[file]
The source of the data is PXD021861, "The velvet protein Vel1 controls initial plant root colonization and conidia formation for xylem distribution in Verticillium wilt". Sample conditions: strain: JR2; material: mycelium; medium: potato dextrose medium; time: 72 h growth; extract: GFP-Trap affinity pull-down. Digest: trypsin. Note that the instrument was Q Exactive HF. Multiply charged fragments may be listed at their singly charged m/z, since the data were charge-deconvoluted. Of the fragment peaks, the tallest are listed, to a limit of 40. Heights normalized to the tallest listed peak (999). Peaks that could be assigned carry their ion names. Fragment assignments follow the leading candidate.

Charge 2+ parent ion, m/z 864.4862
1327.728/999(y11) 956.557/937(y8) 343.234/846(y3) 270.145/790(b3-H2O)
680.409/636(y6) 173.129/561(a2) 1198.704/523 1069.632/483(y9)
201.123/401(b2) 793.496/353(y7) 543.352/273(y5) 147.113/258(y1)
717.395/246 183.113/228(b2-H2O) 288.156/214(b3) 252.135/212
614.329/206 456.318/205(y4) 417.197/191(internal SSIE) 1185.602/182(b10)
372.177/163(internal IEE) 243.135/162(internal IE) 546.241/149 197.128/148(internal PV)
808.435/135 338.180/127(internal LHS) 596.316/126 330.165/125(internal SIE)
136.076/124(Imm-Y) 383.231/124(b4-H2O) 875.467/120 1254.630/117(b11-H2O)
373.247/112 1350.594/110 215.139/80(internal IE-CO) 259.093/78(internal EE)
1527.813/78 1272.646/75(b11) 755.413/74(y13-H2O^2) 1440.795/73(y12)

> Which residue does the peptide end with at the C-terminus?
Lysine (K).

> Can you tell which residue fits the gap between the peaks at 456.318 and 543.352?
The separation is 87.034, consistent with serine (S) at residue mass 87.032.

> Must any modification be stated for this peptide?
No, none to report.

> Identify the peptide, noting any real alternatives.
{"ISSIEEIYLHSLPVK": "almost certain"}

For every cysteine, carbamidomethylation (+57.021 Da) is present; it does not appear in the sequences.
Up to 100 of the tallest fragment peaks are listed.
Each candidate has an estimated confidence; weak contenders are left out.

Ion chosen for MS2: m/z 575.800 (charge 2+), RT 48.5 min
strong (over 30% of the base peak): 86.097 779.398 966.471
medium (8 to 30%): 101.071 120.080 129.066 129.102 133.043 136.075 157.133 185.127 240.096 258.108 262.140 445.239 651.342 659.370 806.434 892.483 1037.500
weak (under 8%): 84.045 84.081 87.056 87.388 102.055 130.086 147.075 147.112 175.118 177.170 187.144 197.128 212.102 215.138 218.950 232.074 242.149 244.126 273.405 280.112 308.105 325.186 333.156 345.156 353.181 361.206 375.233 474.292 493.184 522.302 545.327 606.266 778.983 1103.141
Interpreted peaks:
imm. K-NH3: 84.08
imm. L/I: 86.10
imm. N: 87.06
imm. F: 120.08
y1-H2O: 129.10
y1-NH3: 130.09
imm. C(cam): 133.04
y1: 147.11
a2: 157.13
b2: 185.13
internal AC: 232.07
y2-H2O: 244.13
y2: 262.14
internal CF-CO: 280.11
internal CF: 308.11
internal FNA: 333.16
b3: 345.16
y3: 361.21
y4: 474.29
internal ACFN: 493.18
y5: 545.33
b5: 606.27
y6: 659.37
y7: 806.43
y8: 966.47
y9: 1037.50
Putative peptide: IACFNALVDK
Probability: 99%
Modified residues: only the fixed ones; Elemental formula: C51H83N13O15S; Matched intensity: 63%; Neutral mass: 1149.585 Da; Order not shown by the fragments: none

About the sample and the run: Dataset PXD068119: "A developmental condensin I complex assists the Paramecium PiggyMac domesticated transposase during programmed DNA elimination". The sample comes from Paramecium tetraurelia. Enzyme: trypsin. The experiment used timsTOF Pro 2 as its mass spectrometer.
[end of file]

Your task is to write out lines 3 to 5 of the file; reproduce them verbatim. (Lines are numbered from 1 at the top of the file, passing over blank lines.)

1327.728/999(y11) 956.557/937(y8) 343.234/846(y3) 270.145/790(b3-H2O)
680.409/636(y6) 173.129/561(a2) 1198.704/523 1069.632/483(y9)
201.123/401(b2) 793.496/353(y7) 543.352/273(y5) 147.113/258(y1)